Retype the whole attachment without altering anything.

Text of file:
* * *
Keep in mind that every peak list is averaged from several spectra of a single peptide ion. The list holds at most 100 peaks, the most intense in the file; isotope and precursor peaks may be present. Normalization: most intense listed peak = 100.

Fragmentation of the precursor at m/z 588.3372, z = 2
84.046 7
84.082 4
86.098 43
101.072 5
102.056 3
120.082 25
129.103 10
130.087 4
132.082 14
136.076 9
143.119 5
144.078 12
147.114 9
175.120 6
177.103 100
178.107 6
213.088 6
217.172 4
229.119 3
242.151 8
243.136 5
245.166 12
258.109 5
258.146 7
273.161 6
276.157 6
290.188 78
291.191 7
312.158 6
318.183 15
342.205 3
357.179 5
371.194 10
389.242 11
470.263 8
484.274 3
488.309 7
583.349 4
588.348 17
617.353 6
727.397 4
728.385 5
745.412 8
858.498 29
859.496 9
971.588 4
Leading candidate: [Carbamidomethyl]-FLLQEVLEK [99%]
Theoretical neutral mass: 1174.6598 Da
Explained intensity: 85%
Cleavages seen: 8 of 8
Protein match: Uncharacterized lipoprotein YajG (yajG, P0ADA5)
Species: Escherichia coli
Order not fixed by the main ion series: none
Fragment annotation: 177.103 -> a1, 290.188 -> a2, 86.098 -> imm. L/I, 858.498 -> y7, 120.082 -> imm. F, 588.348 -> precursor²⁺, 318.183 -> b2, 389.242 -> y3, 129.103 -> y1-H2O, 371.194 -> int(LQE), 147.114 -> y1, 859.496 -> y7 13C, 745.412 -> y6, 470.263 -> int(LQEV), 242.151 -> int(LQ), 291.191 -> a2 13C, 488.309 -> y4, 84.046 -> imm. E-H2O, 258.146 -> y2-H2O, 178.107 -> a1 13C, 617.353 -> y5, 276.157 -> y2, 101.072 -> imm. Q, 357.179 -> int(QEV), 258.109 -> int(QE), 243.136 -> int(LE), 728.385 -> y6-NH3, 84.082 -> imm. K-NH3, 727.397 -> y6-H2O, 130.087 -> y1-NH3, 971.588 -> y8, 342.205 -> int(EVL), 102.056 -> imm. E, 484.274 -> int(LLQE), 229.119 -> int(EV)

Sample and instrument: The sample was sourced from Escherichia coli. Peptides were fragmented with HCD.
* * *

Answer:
Keep in mind that every peak list is averaged from several spectra of a single peptide ion. The list holds at most 100 peaks, the most intense in the file; isotope and precursor peaks may be present. Normalization: most intense listed peak = 100.

Fragmentation of the precursor at m/z 588.3372, z = 2
84.046 7
84.082 4
86.098 43
101.072 5
102.056 3
120.082 25
129.103 10
130.087 4
132.082 14
136.076 9
143.119 5
144.078 12
147.114 9
175.120 6
177.103 100
178.107 6
213.088 6
217.172 4
229.119 3
242.151 8
243.136 5
245.166 12
258.109 5
258.146 7
273.161 6
276.157 6
290.188 78
291.191 7
312.158 6
318.183 15
342.205 3
357.179 5
371.194 10
389.242 11
470.263 8
484.274 3
488.309 7
583.349 4
588.348 17
617.353 6
727.397 4
728.385 5
745.412 8
858.498 29
859.496 9
971.588 4
Leading candidate: [Carbamidomethyl]-FLLQEVLEK [99%]
Theoretical neutral mass: 1174.6598 Da
Explained intensity: 85%
Cleavages seen: 8 of 8
Protein match: Uncharacterized lipoprotein YajG (yajG, P0ADA5)
Species: Escherichia coli
Order not fixed by the main ion series: none
Fragment annotation: 177.103 -> a1, 290.188 -> a2, 86.098 -> imm. L/I, 858.498 -> y7, 120.082 -> imm. F, 588.348 -> precursor²⁺, 318.183 -> b2, 389.242 -> y3, 129.103 -> y1-H2O, 371.194 -> int(LQE), 147.114 -> y1, 859.496 -> y7 13C, 745.412 -> y6, 470.263 -> int(LQEV), 242.151 -> int(LQ), 291.191 -> a2 13C, 488.309 -> y4, 84.046 -> imm. E-H2O, 258.146 -> y2-H2O, 178.107 -> a1 13C, 617.353 -> y5, 276.157 -> y2, 101.072 -> imm. Q, 357.179 -> int(QEV), 258.109 -> int(QE), 243.136 -> int(LE), 728.385 -> y6-NH3, 84.082 -> imm. K-NH3, 727.397 -> y6-H2O, 130.087 -> y1-NH3, 971.588 -> y8, 342.205 -> int(EVL), 102.056 -> imm. E, 484.274 -> int(LLQE), 229.119 -> int(EV)

Sample and instrument: The sample was sourced from Escherichia coli. Peptides were fragmented with HCD.